Perhaps Mason's most impressive stat is what he does on first downs. Mason has rushed for 977 of his 1621 yards on first down, making things much easier for his quarterback and offensive coordinator on second and third down.

The combination of Marshall and Mason has been a nightmare for defenses in the SEC to defend.

Profile: Bama defense in the Iron Bowl

True offensive points allowed: 28

Yards rushing allowed: 296

Rush yards/attempt against: 5.7

Third-down conversions/attempts against: 8/15

Opponent Time of Possession: 29:06

When Alabama failed

Alabama held Auburn beneath its season average rushing when these teams squared off in November, and the Tide still lost the game. Granted that might have had more to do with field goal kicking, but the fact remains that the Tigers proved themselves running the football.

How does Auburn continue to run the ball with so much success with opposing teams knowing that it's coming?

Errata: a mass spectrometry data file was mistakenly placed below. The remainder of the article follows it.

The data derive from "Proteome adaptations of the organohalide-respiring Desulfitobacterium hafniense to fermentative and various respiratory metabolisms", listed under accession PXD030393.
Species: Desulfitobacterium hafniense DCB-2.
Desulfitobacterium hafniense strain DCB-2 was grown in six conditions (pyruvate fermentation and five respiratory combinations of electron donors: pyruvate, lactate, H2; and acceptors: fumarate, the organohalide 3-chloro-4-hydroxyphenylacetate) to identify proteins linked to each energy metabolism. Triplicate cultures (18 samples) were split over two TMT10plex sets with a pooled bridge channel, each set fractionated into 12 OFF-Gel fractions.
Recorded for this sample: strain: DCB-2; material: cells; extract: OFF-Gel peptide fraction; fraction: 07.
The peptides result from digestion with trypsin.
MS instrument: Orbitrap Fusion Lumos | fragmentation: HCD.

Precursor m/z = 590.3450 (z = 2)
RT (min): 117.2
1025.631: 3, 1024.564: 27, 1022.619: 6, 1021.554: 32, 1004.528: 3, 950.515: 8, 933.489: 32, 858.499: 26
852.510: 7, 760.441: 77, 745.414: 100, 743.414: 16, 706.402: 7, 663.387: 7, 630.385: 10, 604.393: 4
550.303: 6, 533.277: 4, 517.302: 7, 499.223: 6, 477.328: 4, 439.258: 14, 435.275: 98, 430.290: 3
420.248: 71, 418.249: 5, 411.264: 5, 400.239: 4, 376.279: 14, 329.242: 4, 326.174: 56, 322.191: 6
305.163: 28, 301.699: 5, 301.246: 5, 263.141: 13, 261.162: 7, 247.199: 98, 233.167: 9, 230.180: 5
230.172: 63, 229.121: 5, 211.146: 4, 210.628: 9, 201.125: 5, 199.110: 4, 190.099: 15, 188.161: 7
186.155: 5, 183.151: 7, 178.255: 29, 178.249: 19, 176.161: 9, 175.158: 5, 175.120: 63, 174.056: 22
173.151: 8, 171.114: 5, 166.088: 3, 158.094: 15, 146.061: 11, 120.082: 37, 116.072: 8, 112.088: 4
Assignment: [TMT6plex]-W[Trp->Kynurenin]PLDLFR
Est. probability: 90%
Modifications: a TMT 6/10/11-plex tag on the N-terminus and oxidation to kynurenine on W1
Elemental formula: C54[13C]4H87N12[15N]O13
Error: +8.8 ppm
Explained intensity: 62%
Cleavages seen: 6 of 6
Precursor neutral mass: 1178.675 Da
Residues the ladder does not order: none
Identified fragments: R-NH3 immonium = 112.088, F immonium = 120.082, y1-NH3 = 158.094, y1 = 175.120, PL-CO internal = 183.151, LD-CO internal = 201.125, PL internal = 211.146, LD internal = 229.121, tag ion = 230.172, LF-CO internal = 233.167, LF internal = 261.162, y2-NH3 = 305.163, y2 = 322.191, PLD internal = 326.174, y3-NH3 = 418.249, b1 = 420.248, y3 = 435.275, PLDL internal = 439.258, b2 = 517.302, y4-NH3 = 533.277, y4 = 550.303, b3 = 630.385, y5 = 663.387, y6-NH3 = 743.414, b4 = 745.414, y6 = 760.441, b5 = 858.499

It all comes in the packaging and play calling from the head coach. Many teams in college football have switched to some form of spread option with tempo, but few have enjoyed Malzahn's success. At any time, out of the same formation, Auburn can run power, inside zone, counter, read option, speed option or jet sweep. Let's take a look at how the Tigers use their versatility to confuse the defense and create big plays.

Here against Alabama, Auburn uses a form of the triple option to score the first touchdown of the Iron Bowl. Notice the wing back in motion toward the left side of the offense as option number one on a jet sweep.